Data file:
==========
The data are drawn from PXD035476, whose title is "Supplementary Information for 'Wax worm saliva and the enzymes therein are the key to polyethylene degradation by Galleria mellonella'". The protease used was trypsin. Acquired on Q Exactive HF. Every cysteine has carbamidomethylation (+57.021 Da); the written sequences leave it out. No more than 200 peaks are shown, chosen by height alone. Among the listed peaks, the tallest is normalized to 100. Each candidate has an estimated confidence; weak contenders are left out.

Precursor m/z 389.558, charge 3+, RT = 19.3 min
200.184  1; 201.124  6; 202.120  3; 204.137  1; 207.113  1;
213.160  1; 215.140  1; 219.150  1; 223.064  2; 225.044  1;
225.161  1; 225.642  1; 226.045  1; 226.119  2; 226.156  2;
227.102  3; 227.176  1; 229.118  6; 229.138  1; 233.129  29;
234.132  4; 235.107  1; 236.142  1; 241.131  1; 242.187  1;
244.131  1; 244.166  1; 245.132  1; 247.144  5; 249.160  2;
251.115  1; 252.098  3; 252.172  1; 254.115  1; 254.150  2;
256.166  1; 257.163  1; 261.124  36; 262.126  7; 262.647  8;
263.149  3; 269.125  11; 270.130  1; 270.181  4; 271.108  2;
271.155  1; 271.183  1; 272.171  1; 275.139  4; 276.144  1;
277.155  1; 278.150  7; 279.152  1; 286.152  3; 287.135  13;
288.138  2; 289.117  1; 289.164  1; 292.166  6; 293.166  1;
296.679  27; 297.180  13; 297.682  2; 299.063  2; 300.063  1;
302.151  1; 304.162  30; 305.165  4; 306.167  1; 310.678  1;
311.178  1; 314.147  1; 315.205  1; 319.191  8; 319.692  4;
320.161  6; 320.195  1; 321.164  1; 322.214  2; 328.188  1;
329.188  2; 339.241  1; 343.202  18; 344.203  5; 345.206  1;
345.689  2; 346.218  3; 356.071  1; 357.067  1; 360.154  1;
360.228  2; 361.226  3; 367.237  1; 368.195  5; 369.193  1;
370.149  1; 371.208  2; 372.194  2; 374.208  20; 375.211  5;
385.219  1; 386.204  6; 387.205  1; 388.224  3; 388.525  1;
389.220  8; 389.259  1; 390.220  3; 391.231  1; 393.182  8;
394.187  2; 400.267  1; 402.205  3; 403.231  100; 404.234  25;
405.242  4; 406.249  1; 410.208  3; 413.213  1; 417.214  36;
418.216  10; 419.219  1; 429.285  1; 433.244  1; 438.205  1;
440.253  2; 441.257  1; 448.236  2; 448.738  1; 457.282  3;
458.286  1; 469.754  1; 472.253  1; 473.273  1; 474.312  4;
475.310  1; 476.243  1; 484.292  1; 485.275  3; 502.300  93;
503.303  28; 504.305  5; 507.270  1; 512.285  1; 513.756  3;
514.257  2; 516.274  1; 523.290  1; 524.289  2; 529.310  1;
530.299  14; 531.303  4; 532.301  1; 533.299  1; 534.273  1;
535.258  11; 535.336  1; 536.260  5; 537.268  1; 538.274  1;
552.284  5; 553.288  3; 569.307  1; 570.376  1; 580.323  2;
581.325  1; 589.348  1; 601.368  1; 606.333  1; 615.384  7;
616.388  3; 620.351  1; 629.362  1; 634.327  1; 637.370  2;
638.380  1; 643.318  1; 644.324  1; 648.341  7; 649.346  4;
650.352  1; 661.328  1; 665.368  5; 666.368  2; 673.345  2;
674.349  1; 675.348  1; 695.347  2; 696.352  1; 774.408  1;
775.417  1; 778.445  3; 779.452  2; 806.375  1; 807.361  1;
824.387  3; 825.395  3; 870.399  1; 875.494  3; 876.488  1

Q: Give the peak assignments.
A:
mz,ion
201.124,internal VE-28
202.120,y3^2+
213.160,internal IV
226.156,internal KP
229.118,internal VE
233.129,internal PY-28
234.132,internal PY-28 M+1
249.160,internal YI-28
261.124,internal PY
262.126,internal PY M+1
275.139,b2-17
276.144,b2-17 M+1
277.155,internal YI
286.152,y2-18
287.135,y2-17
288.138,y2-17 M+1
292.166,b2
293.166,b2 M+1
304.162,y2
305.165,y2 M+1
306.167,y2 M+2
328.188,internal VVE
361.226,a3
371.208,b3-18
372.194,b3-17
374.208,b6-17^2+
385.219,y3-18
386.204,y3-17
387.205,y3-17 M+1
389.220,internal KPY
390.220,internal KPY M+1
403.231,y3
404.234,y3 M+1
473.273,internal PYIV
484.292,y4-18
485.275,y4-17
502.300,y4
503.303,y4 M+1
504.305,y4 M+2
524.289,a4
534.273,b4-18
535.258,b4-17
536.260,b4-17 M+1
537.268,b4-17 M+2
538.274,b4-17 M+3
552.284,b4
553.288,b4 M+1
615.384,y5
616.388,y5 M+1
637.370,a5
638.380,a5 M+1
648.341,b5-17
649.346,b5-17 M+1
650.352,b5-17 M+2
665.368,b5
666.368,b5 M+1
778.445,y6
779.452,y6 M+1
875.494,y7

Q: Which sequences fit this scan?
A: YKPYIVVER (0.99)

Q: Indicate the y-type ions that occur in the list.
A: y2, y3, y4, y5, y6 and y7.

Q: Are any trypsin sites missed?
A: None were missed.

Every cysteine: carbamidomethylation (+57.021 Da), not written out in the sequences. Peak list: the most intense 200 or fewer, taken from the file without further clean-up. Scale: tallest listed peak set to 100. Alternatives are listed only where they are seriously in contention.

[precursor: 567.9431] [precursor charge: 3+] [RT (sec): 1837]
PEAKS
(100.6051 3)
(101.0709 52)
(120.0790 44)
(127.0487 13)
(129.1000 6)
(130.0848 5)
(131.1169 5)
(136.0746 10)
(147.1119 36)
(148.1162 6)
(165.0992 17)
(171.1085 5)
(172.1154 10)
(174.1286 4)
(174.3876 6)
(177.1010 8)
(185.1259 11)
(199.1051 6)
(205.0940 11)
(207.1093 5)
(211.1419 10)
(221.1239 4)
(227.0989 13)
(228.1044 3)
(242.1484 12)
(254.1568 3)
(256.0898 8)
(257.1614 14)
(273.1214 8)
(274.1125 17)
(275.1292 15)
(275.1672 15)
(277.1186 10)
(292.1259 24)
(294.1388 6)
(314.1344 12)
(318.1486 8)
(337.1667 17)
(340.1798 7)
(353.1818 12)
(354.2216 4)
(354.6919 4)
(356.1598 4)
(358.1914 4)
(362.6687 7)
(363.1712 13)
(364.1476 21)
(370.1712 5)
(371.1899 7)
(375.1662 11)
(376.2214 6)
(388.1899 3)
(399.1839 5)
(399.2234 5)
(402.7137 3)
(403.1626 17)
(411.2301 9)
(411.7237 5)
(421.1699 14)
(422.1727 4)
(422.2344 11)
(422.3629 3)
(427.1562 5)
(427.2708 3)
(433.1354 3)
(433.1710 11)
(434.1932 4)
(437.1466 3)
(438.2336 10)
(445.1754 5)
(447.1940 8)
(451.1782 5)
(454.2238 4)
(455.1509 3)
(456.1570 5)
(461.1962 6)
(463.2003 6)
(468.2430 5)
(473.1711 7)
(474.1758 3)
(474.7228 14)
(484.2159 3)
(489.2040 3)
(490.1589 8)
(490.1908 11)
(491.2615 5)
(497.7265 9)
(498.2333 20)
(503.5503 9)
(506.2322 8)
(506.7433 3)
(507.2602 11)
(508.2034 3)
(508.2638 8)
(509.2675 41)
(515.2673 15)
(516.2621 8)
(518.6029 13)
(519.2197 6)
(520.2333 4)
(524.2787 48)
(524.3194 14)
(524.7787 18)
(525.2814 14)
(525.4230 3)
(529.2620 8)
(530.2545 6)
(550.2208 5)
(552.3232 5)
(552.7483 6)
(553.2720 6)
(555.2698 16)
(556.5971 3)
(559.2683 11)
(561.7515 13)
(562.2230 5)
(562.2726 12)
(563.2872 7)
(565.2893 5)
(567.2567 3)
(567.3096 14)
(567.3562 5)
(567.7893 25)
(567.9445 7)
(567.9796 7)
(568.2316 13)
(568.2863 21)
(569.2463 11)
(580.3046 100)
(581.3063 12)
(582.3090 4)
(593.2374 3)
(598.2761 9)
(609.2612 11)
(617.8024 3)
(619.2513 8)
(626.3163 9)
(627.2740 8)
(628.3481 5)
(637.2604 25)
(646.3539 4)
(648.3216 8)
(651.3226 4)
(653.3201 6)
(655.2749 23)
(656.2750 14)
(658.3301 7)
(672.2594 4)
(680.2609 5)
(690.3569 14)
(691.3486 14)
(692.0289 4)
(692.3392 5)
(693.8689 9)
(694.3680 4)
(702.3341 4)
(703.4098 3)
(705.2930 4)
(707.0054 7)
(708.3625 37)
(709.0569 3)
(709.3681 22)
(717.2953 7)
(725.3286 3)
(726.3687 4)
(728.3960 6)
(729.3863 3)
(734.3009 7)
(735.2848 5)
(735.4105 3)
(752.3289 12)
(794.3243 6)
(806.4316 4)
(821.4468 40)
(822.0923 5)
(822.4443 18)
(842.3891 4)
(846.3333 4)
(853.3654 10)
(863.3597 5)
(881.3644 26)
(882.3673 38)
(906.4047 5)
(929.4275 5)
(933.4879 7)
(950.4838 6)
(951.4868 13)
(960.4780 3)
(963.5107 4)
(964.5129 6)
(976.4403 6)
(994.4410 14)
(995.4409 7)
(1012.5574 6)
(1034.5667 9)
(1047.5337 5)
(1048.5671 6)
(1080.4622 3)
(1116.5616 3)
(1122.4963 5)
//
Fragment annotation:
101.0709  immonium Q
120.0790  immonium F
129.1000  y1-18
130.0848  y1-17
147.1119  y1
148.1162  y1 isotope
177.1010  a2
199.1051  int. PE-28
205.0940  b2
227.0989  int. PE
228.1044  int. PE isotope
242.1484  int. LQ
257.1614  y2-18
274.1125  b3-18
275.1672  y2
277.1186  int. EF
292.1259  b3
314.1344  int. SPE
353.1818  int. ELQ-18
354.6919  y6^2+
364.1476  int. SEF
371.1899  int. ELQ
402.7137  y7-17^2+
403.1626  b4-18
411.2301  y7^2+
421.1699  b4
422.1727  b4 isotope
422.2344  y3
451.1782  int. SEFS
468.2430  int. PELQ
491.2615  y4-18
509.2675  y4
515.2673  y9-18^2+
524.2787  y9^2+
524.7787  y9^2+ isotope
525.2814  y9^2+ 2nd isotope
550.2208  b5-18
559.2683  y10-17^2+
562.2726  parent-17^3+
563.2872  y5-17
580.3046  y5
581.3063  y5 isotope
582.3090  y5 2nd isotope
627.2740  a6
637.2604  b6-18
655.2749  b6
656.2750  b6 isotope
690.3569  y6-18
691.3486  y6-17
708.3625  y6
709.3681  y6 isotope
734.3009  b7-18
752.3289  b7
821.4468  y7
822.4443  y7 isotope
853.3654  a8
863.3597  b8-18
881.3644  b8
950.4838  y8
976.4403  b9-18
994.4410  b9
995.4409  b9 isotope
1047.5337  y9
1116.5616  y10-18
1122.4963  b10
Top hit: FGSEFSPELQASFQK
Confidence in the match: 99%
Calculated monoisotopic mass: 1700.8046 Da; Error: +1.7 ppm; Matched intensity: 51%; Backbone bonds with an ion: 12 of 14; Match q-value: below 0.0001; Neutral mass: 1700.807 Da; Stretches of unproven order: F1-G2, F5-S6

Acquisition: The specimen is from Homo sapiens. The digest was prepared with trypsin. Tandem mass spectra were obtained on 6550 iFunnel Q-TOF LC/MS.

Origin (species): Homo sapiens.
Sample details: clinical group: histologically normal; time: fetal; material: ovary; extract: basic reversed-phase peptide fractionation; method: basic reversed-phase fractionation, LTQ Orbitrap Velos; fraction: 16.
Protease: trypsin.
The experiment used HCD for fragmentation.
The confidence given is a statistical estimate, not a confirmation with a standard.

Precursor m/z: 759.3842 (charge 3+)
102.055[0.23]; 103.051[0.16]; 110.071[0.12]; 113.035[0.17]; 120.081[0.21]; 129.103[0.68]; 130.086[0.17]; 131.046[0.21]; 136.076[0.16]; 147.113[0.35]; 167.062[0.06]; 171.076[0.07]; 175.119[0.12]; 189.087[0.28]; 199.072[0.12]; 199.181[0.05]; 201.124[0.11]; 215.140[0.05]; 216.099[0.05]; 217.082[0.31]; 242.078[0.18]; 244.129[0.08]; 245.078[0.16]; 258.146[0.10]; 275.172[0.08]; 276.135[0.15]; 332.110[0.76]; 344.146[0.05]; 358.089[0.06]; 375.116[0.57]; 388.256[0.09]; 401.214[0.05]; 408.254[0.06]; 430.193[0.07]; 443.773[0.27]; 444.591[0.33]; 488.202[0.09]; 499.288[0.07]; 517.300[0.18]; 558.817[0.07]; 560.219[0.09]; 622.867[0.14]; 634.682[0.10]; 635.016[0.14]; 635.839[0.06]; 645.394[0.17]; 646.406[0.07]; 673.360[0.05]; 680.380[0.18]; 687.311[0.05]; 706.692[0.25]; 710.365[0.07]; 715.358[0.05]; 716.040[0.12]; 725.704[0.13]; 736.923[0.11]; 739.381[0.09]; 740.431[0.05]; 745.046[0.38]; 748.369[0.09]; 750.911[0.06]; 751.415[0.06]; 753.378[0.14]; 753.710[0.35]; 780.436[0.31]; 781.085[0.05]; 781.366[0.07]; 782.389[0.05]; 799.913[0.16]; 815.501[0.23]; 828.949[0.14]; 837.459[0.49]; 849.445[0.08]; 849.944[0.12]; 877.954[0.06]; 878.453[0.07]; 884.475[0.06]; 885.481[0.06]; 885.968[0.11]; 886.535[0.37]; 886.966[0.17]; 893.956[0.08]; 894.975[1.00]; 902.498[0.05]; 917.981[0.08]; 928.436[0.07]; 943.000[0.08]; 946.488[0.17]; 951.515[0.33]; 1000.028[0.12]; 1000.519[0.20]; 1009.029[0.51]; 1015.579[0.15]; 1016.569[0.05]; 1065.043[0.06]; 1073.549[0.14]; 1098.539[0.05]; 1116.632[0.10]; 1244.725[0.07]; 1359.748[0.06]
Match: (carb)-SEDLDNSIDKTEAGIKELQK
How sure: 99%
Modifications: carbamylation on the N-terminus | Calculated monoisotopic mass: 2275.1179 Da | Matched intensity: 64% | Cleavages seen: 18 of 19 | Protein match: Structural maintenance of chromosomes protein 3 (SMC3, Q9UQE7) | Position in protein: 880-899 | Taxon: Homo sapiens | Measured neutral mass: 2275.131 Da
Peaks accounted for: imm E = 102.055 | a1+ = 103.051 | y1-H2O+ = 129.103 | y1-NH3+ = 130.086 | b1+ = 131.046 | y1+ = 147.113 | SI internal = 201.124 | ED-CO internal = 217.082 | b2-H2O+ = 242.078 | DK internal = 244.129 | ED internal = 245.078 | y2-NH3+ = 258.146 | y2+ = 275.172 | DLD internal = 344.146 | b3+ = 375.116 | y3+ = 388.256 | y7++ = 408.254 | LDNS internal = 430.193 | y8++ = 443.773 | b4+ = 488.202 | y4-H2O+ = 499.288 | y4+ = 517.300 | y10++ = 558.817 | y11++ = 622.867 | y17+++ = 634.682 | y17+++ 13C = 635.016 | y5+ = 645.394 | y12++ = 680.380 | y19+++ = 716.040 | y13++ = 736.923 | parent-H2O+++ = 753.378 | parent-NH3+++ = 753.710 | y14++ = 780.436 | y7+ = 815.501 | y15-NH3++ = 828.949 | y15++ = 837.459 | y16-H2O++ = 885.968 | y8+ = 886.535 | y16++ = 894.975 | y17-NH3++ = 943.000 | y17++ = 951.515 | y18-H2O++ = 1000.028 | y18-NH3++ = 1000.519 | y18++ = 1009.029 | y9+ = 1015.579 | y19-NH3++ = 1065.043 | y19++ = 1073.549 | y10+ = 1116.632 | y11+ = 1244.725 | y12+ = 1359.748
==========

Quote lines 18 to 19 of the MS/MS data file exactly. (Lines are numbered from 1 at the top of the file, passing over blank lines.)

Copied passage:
320.161  6; 320.195  1; 321.164  1; 322.214  2; 328.188  1;
329.188  2; 339.241  1; 343.202  18; 344.203  5; 345.206  1;